RICE: In North Korea and Iran, for instance, of course, these are dangerous regimes, but different circumstances require different strategies. And we have not exhausted the diplomatic possibilities in dealing with North Korea or dealing with Iran. Iran, I think, responding to the fact that the world has gotten tougher about proliferation thanks to the leadership of this president and Prime Minister Tony Blair and others, The Iranians are now submitting to inspections of the International Atomic Energy Agency. Now, they are not prepared, they say, to give up their enrichment and reprocessing capability, which they should, but at least they're finally responding and after having had to try to cover up that they had intentions toward a nuclear weapons program they're responding.

North Korea: we're in a process with North Korea's neighbors, including with China to make clear to the North Koreans that they're not going to be in a position to enjoy the benefits of the international system and continue to pursue their weapons of mass destruction. Their nuclear program.

So, in those cases, we have diplomatic activities that I think have a very good chance of working. With Iraq, 12 years of broken promises. 12 years of resolutions that Saddam Hussein just violated at will. 12 years of him essentially laughing in the face of the international community. The credibility of the international community was on the line. The United States, Great Britain and a coalition of states defended the credibility of the world and the world is better off for it.

KING: Will you cooperate with that commission investigating all of this and, part two, given that they don't have to report until next year, will you see any politics in that at all?

RICE: The president has put together a commission that is a serious commission to look at the problem that we face, an intelligence problem, of trying to understand the weapons of mass destruction programs of highly secretive regimes that have every reason to deceive.

This is a different kind of intelligence challenge than we faced during the cold war, when we were essentially following the Soviet Union. I was a specialist on Soviet military affairs. They exercised, they wrote about their programs. This was not a closed program.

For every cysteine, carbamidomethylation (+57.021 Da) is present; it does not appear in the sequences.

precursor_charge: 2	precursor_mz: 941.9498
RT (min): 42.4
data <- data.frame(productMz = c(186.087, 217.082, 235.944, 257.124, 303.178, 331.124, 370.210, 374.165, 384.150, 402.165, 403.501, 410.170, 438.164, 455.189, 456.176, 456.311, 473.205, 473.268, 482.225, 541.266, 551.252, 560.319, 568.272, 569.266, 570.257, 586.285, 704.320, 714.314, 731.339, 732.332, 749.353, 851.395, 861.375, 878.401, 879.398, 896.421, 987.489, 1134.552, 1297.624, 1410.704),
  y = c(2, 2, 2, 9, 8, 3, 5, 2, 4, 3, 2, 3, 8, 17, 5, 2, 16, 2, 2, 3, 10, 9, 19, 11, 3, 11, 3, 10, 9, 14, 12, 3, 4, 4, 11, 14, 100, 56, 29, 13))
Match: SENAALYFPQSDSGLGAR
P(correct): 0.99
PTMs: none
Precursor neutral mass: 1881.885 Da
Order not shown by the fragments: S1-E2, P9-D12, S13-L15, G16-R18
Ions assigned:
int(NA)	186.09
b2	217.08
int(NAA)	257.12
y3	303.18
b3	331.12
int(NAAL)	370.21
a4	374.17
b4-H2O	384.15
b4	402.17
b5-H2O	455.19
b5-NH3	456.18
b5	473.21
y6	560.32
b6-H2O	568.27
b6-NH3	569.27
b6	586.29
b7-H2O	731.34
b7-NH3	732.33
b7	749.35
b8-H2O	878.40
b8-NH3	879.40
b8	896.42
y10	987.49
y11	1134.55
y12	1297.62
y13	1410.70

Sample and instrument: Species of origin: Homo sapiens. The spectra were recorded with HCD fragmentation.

Now we face a very different kind of intelligence challenge. And what the president has said is that we need the very best intelligence and, of course, this commission of very eminent people, will look back at the lessons of Iraq, they look at what has been found there and what has not and try to explain any differences there. But they'll also look at the challenges in places like North Korea.

KING: They need time?

RICE: They need time. This is a big, big challenge. We want it to be done right, and of course, we'll give full cooperation because this is important for the country, it's important for presidents to come that we have intelligence capabilities that can match the threats of the 21st Century.

KING: We have to wrap it up, we thank you. One other quick thing, if the president's re-elected, will you stay on, if asked?

RICE: I am enjoying my job. It's hard work, but good work. Larry, I don't think about what I am going to be doing next week, let alone next year. I think I'll just try to do my job one day at a time.

KING: Thank you Condi, always good seeing you.

RICE: Thank you, good to see you.

KING: Dr. Condoleezza Rice, national security adviser. We'll come back, the rest of the program will devoted to this topic, with guests on both sides of the ledger.

And as we go to break, here's a portion of that speech by the president earlier today.


GEORGE W. BUSH, PRESIDENT OF THE UNITED STATES: Former dictator of Iraq possessed and used weapons of mass destruction against his own people. For 12 years he defied the will of the international community. He refused to disarm or account for his illegal weapons and programs. He doubted our resolve to enforce our word. And now he sits in a prison cell, while his country moves to a democratic future.


(COMMERCIAL BREAK) KING: We're going to spend a few moments right now with Senator John Warner, chairman of the Armed Services Committee and a member of the Select Intelligence Committee -- Senator of Virginia, of course. And Senator Dianne Feinstein of California, ranking member of the Judiciary Subcommittee on Terrorism Technology and Homeland Security.

Then we'll spend some moments with David Kay and then Senator Warner and Senator Feinstein will rejoin us for our panel for the remained of the show with Robin Wright, Chris Shays and Jane Harmon.

Senator Warner, what did you make, overall of what the national security adviser had to say?